Fresh from her triumphant second album Melodrama – and stint as a secret onion ring reviewer on Instagram – Lorde returns with her dizzying crescendos and giddy interpretive dancing. The “future of music” – a compliment once given by the scarcely hyperbolic David Bowie – delivers universal themes with alien-like majesty.
O2 Apollo, Manchester, 26 September; Alexandra Palace, N22, 27 September; touring to 2 October
2 Nick Cave and the Bad Seeds
Months after the sudden death of his son in 2015, Nick Cave rejected his instincts to retreat and went into the studio to finish the cavernously emotive Skeleton Tree. He and the Bad Seeds perform the fruits of this devastating period, along with their masterfully macabre back catalogue, in their first UK dates since the record’s release.
Bournemouth, 24 September; Manchester, 25 September; Glasgow, 27 September; Nottingham, 28 September; touring to 30 September
3 Loyle Carner
This Croydon MC’s shows often feel as if they are beamed in from his childhood living room, a fusty carpet and trinket-filled bookshelf his backdrop. He invites fans into his world with songs full of wit, emotion and anecdotes about his mum.
Glasgow, 28 September; touring to 12 October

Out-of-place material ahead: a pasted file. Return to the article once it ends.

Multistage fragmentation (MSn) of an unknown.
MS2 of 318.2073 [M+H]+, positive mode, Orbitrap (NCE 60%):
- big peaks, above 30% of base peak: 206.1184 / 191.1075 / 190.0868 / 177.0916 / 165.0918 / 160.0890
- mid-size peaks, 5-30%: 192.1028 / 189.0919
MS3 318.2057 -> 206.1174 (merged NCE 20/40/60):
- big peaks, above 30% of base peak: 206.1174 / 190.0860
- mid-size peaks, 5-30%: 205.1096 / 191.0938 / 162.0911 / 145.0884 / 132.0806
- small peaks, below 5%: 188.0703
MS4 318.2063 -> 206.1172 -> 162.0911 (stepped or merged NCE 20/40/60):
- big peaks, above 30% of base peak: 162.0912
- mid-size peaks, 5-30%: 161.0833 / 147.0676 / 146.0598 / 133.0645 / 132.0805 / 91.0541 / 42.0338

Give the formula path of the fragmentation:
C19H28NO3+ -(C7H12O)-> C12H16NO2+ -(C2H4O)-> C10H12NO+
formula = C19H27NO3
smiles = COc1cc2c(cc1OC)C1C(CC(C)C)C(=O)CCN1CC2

4 Kiran Leonard
While Blossoms revive Manchester’s more laddish spirit, another ambassador of the city channels its more esoteric elements. Expect nothing less than refined intellectualism: track names include The Cure for Pneumothorax and Living With Your Ailments – a song inspired by Albert Camus’s 1942 essay The Myth of Sisyphus.
Manchester, 23 September; Leeds, 25 September
5 Stevie Parker
“I’m doing all right without you,” the glacial pop star sings on her breakout hit Without You. To a casual listener, it’s a defiant anthem, but under the surface lies trauma; Parker intones with the sort of faux-frivolousness of someone who still falls asleep sniffing the armpits of her ex’s T-shirt.
Liverpool, 28 September; Kendal, 29 September; touring to 11 October